Observation 26889: Clitocybe
When: 2009-10-11
Collection location: Thoiry, France [Click for map]
No herbarium specimen

Notes: Found under spruce and fir

Any guess out there? White spored, found in the ground, and no clear odor noticed…

Proposed Names

29% (1)
Eye3
Recognized by sight
28% (1)
Recognized by sight
30% (2)
Eyes3
Recognized by sight
-17% (2)
Recognized by sight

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Eye3 = Observer’s choice
Eyes3 = Current consensus

Comments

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Interesting
By: Johannes Harnisch (Johann Harnisch)
2009-10-20 17:05:12 EDT (-0400)

also Lepista often has a distinct smell……

So there’s no
By: Paul Derbyshire (Twizzler)
2009-10-20 16:52:14 EDT (-0400)

easy way based on field characters alone? Though there are some rules of thumb. Decurrent gills/funnel-like shape/debris stuck in stipe base points to Clitocybe; a certain gestalt with fibers in the cap points to Tricholoma; Lepista usually seems to mean blewits, which are recognized by their color (and are more at risk of confusion with Cortinarius than with Clitocybe or Tricholoma).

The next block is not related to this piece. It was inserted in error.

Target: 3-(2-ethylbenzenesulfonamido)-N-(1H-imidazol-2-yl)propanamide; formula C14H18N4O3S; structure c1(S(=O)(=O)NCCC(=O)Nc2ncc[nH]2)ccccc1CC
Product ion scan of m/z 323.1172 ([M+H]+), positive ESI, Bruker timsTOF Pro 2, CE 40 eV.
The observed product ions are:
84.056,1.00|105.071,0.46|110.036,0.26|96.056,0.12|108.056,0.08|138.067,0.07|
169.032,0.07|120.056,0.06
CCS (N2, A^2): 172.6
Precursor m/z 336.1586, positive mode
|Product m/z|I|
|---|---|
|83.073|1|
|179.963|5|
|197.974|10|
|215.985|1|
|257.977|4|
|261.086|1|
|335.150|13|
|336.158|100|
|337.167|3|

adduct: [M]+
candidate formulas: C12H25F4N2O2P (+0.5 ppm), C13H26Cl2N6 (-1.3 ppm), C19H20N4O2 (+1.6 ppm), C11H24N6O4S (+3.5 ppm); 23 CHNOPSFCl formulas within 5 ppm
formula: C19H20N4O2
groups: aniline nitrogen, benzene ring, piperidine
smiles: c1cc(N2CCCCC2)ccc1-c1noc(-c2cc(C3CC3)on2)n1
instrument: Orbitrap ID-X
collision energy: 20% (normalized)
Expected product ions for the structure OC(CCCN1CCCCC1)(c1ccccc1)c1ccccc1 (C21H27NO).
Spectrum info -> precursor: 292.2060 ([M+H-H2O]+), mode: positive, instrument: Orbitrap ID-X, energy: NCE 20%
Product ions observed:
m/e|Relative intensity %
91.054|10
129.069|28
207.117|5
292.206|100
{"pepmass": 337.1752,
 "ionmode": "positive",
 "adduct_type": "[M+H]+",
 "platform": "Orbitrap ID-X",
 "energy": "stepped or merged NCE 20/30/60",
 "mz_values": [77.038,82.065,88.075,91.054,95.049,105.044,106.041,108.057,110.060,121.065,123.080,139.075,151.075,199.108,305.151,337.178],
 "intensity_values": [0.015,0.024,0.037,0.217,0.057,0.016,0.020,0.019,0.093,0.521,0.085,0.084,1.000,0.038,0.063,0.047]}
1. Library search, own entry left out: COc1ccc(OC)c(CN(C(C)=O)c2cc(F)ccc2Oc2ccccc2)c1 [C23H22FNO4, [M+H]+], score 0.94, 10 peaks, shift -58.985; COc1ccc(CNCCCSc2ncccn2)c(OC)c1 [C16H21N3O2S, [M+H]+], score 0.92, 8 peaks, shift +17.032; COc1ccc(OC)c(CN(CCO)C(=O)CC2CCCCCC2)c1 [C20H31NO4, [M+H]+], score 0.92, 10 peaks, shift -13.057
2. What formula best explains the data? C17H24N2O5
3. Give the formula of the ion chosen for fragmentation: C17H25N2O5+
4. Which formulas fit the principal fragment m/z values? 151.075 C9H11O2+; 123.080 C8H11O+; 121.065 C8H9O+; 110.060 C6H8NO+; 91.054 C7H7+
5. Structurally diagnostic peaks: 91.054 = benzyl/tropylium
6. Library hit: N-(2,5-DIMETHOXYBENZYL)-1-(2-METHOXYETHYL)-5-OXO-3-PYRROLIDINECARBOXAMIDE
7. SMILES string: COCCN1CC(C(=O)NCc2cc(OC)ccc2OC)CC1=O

The eternal question
By: Irene Andersson (irenea)
2009-10-20 16:45:02 EDT (-0400)

is how to delimit Lepista, Tricholoma and Clitocybe..
Tricholoma is strictly mycorrhizal, the others are saprobes, the latter often recognized by the aggregating of litter at/in the stem base. Lepista species have more or less verrucose, cyanophilic spores (accumulates cotton blue, but without iodine reactions), spore deposit can be white, cream or pinkish. Clitocybe spores are smooth but with variable colours too (white, cream or pale pinkish).

could be
By: Johannes Harnisch (Johann Harnisch)
2009-10-20 16:18:15 EDT (-0400)

Lepista i thought of that one too…..how could you tell for sure if it is Lepista or Tricholoma?

Created: 2009-10-20 07:36:59 EDT (-0400)
Last modified: 2009-10-20 07:36:59 EDT (-0400)
Viewed: 65 times, last viewed: 2016-10-25 18:03:41 EDT (-0400)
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